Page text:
Should I Use an Alternate DNS Server?
Let’s start by de-geekifying the DNS acronym. DNS stands for “Domain Name Service” and it’s a service normally provided by your Internet Service Provider (ISP). Here’s why it’s necessary… Humans refer to websites by their common “dot com” names, but the computers that run things on the Internet know them only by numbers known as IP (internet protocol) addresses. When you tell your browser you want to visit a certain website, it must connect to a DNS server to translate that website name into an IP address.
Normally, that DNS server is operated by your ISP, but there’s no technical reason why that must be so. Alternate DNS services can be used to speed up web surfing, provide an additional layer of security, correct typos, or assign shortcuts to commonly-typed website names. Here are some free alternative DNS services you can try.
I’ve written previously about OpenDNS, the free Domain Name Service that looks up IP addresses and connects you to them faster than the DNS provided by many ISPs. There are other free alternative DNS providers for Web surfing and email, plus managed DNS services for Web site, corporate intranets, and others who need more than basic domain/IP address lookups.
Google Public DNS debuted in December, 2009. To use Google Public DNS, configure your TCP/IP Properties to use the nameservers located at IP addresses 220.127.116.11 and 18.104.22.168. (Step-by-step instructions are available at the Google Public DNS site.) Google Public DNS isn’t anything fancy; it just works.
NortonDNS is a free DNS service offered by Internet security software maker Symantec Corp., which owns the Norton Utilities brand. The NortonDNS nameservers are at 22.214.171.124 and 126.96.36.199. At the NortonDNS Web site, you can download a utility for Windows or Mac computers that configures your nameservers to use NortonDNS automatically. If you wish to revert to your old DNS nameservers, just uninstall the NortonDNS utility. NortonDNS provides some Web surfing security by comparing all DNS lookup requests against Symantec’s huge database of known malware sites and blocking them. Of course, this comparison slows DNS lookup responses a bit.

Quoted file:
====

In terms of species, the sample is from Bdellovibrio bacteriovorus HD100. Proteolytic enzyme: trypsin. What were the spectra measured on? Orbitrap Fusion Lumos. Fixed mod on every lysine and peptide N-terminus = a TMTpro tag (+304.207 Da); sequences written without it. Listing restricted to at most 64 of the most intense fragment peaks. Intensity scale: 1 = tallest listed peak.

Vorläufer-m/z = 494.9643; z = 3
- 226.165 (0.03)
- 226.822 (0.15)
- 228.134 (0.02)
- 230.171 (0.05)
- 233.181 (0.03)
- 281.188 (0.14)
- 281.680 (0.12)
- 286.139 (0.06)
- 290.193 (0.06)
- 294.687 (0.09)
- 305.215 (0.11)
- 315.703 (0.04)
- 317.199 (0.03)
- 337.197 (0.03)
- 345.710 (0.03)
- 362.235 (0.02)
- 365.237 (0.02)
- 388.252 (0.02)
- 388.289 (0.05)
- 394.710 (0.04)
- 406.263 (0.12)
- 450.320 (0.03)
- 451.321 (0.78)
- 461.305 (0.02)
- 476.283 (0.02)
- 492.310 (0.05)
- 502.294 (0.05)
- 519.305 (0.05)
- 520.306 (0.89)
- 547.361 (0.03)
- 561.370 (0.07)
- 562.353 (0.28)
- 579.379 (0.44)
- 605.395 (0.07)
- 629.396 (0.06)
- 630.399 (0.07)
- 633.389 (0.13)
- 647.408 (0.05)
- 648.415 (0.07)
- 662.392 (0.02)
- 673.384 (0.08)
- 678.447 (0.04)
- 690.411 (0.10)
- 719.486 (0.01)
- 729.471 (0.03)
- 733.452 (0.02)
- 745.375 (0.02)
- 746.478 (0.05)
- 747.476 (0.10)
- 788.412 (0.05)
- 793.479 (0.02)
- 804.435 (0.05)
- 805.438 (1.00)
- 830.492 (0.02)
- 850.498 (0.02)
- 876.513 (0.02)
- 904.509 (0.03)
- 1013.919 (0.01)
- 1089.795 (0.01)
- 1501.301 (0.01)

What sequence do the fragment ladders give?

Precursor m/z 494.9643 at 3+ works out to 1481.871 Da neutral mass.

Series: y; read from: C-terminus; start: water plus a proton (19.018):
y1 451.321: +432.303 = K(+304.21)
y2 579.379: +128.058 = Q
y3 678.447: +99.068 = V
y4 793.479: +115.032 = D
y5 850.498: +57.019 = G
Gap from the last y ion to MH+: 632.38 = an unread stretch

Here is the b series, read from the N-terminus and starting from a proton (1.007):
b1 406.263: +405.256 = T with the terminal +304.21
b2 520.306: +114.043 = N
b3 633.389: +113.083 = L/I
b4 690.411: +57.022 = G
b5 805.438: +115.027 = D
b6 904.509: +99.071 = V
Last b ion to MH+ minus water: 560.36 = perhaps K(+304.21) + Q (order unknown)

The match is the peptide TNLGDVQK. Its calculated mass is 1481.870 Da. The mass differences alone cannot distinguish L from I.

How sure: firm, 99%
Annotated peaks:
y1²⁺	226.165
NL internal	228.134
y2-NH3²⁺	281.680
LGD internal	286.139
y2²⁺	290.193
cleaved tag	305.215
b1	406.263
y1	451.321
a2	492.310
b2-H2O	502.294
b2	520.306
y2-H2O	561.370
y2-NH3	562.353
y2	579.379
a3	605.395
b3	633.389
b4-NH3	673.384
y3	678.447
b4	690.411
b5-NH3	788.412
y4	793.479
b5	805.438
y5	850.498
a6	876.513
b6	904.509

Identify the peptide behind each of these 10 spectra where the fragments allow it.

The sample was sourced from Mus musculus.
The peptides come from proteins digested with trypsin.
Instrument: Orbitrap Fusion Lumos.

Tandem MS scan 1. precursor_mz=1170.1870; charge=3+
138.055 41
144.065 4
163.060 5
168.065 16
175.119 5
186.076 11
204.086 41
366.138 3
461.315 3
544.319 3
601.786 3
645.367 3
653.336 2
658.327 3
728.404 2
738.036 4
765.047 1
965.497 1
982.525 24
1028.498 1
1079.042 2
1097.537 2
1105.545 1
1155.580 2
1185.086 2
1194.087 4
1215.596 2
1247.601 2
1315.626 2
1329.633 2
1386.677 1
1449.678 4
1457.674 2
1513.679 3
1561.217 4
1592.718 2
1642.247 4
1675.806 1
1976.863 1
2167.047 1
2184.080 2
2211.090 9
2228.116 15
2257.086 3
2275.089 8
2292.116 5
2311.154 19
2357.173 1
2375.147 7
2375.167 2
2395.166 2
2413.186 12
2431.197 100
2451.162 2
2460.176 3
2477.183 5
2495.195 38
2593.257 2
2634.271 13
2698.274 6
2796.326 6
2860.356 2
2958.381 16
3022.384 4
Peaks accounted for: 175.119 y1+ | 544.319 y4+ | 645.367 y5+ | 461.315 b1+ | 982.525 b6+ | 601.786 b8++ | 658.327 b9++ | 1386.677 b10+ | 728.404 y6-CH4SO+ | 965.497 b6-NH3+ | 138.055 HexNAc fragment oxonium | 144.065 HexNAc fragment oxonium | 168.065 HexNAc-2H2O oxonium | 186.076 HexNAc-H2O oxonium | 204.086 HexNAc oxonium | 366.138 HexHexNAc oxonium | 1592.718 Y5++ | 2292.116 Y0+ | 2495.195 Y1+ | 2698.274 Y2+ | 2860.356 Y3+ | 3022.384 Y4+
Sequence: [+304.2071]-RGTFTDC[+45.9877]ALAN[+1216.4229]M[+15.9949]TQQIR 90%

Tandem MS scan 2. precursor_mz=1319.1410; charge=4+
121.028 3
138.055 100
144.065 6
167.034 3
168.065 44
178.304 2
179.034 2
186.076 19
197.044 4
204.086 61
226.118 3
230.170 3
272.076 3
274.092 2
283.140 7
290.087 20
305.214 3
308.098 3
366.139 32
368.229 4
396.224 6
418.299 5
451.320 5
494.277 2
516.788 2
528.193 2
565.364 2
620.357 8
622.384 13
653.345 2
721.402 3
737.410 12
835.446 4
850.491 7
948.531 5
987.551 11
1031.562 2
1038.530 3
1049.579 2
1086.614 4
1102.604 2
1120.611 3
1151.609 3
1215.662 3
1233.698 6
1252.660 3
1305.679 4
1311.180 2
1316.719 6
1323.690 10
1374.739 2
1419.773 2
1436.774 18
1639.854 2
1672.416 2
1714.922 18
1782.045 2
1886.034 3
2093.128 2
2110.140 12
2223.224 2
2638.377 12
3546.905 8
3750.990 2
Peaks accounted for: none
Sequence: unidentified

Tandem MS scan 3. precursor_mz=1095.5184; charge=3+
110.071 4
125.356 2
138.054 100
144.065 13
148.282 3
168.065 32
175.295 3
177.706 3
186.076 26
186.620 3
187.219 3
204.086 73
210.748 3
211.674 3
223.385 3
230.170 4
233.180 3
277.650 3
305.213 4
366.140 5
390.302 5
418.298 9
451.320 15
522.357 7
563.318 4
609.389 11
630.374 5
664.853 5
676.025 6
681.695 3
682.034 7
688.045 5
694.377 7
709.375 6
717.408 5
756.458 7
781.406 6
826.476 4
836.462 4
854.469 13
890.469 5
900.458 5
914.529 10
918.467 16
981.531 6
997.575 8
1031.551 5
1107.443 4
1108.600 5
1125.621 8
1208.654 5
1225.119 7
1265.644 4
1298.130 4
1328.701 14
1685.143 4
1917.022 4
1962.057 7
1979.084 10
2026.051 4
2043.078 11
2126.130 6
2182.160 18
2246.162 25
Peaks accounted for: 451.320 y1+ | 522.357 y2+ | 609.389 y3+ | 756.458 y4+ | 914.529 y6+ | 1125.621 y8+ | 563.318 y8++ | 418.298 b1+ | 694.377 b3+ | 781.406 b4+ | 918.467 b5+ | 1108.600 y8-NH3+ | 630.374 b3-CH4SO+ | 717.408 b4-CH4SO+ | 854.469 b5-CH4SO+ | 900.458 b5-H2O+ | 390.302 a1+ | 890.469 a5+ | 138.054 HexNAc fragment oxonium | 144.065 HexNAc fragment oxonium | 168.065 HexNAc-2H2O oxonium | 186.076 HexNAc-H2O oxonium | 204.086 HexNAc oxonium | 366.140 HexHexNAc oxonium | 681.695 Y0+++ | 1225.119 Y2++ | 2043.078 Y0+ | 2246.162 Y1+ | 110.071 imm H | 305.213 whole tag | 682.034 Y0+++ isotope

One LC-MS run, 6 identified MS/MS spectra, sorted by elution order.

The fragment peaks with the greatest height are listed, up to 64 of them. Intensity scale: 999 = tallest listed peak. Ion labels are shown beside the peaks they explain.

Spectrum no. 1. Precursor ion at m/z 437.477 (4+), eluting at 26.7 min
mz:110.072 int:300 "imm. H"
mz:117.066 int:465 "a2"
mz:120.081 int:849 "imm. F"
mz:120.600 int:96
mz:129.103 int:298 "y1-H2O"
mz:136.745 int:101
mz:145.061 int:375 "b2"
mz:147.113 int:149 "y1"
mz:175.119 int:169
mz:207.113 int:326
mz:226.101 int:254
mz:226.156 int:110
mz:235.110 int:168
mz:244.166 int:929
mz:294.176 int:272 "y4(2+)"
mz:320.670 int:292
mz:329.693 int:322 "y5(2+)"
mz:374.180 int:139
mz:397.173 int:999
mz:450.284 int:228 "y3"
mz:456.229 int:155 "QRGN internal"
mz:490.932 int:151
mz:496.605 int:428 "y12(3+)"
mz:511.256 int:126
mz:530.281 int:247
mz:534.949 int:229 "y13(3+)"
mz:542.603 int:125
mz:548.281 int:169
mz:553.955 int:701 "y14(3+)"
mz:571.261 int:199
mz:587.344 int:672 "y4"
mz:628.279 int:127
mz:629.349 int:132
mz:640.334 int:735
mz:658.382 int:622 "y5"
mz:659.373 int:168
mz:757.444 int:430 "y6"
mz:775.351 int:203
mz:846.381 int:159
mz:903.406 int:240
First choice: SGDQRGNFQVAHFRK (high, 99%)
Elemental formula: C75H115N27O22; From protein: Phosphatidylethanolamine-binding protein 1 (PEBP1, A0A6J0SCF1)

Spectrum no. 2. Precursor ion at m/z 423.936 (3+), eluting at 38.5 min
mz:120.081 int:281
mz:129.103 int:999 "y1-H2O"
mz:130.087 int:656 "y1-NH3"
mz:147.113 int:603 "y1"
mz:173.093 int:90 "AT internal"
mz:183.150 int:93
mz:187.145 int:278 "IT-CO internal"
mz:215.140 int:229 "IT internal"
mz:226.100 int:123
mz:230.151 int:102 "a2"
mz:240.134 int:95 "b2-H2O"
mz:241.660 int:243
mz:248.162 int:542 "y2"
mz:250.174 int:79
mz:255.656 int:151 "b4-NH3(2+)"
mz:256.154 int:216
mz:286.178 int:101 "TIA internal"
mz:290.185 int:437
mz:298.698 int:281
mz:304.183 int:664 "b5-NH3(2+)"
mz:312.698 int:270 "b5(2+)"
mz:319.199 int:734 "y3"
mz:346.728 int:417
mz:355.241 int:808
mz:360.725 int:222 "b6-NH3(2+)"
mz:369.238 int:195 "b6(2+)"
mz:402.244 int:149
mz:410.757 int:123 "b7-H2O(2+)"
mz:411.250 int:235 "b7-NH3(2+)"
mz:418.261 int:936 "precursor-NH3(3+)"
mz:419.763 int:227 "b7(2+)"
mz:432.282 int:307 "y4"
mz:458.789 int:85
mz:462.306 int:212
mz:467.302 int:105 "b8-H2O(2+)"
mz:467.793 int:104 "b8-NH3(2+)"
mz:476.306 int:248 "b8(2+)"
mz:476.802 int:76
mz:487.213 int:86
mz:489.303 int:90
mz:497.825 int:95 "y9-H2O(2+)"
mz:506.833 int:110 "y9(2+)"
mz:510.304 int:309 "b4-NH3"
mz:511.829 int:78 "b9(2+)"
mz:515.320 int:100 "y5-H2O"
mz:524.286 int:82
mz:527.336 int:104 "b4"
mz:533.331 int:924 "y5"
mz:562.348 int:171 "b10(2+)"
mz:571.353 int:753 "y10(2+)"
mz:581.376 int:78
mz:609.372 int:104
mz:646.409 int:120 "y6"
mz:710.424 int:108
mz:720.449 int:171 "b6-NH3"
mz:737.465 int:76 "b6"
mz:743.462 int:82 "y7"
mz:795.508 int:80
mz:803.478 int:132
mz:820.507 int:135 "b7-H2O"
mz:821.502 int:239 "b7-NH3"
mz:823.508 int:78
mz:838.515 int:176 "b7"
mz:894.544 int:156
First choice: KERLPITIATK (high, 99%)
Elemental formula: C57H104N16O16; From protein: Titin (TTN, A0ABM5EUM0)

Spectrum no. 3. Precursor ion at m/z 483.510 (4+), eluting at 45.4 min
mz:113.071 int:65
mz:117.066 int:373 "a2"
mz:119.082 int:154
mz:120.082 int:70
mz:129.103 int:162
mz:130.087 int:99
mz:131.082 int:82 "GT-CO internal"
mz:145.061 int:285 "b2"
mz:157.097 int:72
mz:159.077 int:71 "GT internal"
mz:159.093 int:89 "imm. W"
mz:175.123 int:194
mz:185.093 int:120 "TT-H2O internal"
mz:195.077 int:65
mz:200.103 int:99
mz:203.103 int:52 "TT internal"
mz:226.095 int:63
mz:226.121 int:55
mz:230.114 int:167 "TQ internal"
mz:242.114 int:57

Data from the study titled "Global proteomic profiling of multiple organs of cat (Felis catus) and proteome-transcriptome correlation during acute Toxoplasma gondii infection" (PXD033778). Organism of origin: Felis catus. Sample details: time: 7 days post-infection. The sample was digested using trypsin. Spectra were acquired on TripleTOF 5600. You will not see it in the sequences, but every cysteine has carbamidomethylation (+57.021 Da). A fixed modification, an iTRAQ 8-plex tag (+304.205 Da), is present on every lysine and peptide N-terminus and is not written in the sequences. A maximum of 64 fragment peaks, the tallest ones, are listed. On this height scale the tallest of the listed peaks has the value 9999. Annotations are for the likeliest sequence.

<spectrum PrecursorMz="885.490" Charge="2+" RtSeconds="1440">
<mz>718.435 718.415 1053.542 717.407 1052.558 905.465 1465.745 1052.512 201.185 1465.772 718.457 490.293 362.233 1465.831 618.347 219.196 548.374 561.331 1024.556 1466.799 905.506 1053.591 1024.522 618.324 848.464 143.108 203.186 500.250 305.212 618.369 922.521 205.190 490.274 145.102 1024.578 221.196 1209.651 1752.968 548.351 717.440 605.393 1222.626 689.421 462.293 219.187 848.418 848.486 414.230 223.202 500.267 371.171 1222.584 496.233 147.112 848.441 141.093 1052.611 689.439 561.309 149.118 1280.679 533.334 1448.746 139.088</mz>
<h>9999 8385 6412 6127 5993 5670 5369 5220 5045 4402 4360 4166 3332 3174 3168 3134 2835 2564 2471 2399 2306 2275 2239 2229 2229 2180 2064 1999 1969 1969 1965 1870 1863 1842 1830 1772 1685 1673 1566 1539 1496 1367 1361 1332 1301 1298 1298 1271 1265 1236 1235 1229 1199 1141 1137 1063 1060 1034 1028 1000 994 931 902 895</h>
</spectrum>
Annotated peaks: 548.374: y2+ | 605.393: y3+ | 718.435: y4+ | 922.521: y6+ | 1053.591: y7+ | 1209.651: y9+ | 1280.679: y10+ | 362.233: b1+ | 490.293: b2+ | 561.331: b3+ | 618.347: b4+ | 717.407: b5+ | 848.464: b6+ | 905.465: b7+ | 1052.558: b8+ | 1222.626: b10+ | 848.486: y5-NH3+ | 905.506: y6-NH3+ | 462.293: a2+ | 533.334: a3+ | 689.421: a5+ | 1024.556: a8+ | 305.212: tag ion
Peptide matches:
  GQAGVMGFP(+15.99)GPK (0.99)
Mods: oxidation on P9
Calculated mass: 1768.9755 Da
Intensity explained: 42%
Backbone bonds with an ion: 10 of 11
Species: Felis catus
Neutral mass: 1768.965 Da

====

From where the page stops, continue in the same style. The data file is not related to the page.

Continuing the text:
DNS Advantage was founded in 2007. Its free, public nameserver IP addresses are 188.8.131.52 and 184.108.40.206. This free DNS service is provided by NeuStar, and uses the same DNS infrastructure as NeuStar’s fee-based enhanced DNS service, UltraDNS.
NOTE: After changing your DNS servers, you should also flush your system’s DNS and browser caches so that your new DNS settings will take immediate effect. This step is optional, but recommended.
There’s no harm in trying out one of these DNS services. Most likely, you’ll see a boost in the speed of your web page loading. If you decide to go crawling back to your ISP for DNS service, you can simply change the DNS numbers back to what they were.
Dynamic DNS Services
If you’re a home user and you’re only interested in speeding up your web browsing with an alternate DNS service, you can skip the next two paragraphs, which explain “Dynamic DNS” services for webmasters.
Suppose you want to run a Web server on a home computer which connects to the Internet through a typical consumer-oriented ISP. Generally, you can’t, because the IP address that the ISP assigns to your router changes every so often. If people browse to “mysite.com” a normal DNS lookup will fail because the IP address in the DNS database is no longer your site’s address. Your ISP may give you a static IP address that never changes for a fee, but many don’t offer static IP addresses at all. Dynamic DNS solves this problem.
The dynamic DNS offered by DynDNS.com shows how dynamic DNS works. You provide a hostname, such as “mysite”, and it’s tacked onto a domain name maintained by DynDNS.com, e. g., mysite.dyndns.info. That name is associated with a static IP address controlled by DynDNS. Next, you download and run a little utility that configures your router so that each time the router gets a new IP address from your ISP, the router communicates the new IP address to DynDNS. When someone types mysite.dyndns.info into their browser, the request goes to DynDNS’ static IP address. DynDNS looks up your router’s current IP address and routes the request to it. DynDNS is only $20/year, and you can check it out with a free trial.
Have you tried an alternative DNS service? Post your comment or question below…